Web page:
In a preferred embodiment of the invention, the sleeve structure of each module takes the form of a rigid generally-cylindrical casing having integral intermediate and end portions. The rod lens is secured within the intermediate portion and a pair of annular ribs, interposed between the intermediate and end portions, project radially outwardly from the casing to provide bearing surfaces for limited contact with the inside wall surface of the outer tube or barrel. The annular ribs are preferably formed integrally with the tubular casing.
In an endoscope in which such a rod lens assembly is adapted for use, spring means are provided for maintaining the lens modules in an end-to-end contact whether the outer tube is flexed or straight. The annular ribs of the modules are slidably engagable with the inside surface of the tube to permit limited axial adjustment of the modules relative to the tube as such modules pivot with respect to each other during bending and unbending of the tube.
The modular construction, with spacers effectively provided as integral portions of each module, gives rise to improved methods of construction which constitute further aspects of this invention. After precisely locating and securing a rod lens (including a group of lenses or lens elements) in its rigid protective sleeve, the module may be thoroughly cleansed to remove all particulate matter from the exposed surfaces, and particularly from the end faces of the lens, and may then be optically tested in combination with other modules which will form a relay system in the final assembly. The group of modules which constitute the relay systen may if desired be preassembled, as by wrapping the abutting ends of the modules in a suitable shrinkable plastic film which will not interfere with the pivotal action between adjacent modules in the final assembly. After thorough cleaning of the modules, and whatever testing and preassembling steps are desired, the modules are inserted endwise into the outer tube or barrel. During such insertion and movement of the modules into their final positions, only the ribs of the modules are brought into contact with the inside surface of the barrel. Since the ribs are spaced from the ends of the sleeves, and since the ends of the sleeves do not directly contact the inside surface of the barrel during such an assembly step, the possibility that particulate matter might be scraped or otherwise directed into the space between opposing end faces of adjacent lenses of the final assembly is eliminated or at least greatly reduced.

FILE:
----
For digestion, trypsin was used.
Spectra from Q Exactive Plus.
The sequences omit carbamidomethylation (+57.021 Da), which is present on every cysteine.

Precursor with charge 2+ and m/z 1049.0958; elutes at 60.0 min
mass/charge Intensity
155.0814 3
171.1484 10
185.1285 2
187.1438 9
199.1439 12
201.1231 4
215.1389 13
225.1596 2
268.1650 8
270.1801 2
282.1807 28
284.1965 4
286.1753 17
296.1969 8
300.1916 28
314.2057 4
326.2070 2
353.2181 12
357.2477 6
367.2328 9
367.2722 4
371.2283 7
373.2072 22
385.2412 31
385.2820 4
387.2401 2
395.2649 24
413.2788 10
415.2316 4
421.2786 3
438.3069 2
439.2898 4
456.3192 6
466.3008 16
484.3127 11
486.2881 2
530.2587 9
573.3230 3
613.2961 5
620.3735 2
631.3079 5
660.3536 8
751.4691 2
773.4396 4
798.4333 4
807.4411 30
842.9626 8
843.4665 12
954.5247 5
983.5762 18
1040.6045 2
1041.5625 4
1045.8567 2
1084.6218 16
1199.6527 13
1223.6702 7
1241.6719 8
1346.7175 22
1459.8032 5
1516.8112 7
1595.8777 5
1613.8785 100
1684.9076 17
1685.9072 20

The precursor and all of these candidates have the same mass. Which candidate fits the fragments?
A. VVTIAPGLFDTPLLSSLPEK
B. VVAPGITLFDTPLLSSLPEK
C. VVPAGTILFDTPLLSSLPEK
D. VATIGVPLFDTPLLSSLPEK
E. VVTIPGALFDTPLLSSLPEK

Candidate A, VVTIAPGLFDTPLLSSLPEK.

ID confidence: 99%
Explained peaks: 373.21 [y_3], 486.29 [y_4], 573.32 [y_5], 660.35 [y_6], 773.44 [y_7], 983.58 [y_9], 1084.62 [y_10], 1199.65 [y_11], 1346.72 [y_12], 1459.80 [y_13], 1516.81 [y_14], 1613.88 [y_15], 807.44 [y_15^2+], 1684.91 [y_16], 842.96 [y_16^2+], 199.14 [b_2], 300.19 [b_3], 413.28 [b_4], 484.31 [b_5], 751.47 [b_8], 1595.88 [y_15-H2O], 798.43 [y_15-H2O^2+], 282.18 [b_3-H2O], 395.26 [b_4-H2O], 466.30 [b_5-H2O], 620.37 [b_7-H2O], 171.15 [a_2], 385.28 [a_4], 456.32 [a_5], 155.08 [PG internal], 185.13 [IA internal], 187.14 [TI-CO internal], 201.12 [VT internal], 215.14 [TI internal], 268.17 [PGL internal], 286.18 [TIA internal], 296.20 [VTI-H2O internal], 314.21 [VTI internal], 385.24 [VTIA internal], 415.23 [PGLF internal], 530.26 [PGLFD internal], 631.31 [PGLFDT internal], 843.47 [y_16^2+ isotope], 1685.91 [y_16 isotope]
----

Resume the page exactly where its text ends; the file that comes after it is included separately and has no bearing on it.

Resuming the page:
Other objects and advantages of the invention will become apparent from the specification and drawings.
FIG. 1 is an enlarged sectional view of a portion of an endoscope equipped with a modular rod lens assembly embodying the present invention.
FIG. 2 is a greatly enlarged cross sectional view of the rod lens assembly embodying the invention.
FIG. 3 is a longitudinal sectional view of a lens module.
FIG. 4 is a somewhat schematic longitudinal sectional view illustrating the relationship of parts when the outer tube of a rod lens assembly embodying this invention is flexed.
FIG. 5 is a partially diagrammatic view illustrating a sequence of fabrication steps.
FIG. 6 is a greatly enlarged fragmentary longitudinal sectional view illustrating a lens module as it is being axially advanced into position within an outer tube.
FIG. 7 illustrates a modification of the module assembly procedure of FIG. 5.
FIG. 8 is an enlarged fragmentary view illustrating a further step in the modified procedure of FIG. 7.
Referring to the drawings, FIG. 1 illustrates an endoscope 10 equipped with a modular rod lens assembly 11 embodying the present invention. The lens assembly comprises an outer tube or barrel 12 formed of a flexible and semirigid (i.e., non-brittle) material such as stainless steel. The proximal end of the normally-straight tube 12 is secured within the bore 13 of an eyepiece assembly designated generally by the numeral 14. The eyepiece assembly includes a housing 15, an eyepiece 16 threadedly connected to the housing, and an eyepiece lens fitting 17 threadedly secured within an enlarged bore 18 of the housing.
Illumination for the field view is provided by a light-transmitting glass fiber bundle 19 which is operatively connected to a suitable light source (not shown) and which enters the eyepiece assembly through coupling 20. Although a light-transmitting fiber bundle is important for endoscope operation, the bundle 19 is conventional as shown and is not essential for purposes of the present invention. For that reason, in describing the rod lens assembly 11, that portion 19a of the fiber bundle which extends through the tube 12 will be regarded simply as a part of that outer tube or barrel. Thus, the outer tube 12, including the fiber bundle 19a which lines that tube, defines a longitudinal bore 21 which supports a plurality of rod lens modules 22 in end-to-end relation. In FIG. 2, the fiber bundle lining tube 12 is crescent-shaped in cross section with the result that bore 21 is offset from the longitudinal axis of the tube; however, if desired the fibers may be distributed uniformly to form an annular lining that defines a bore coaxial with the tube.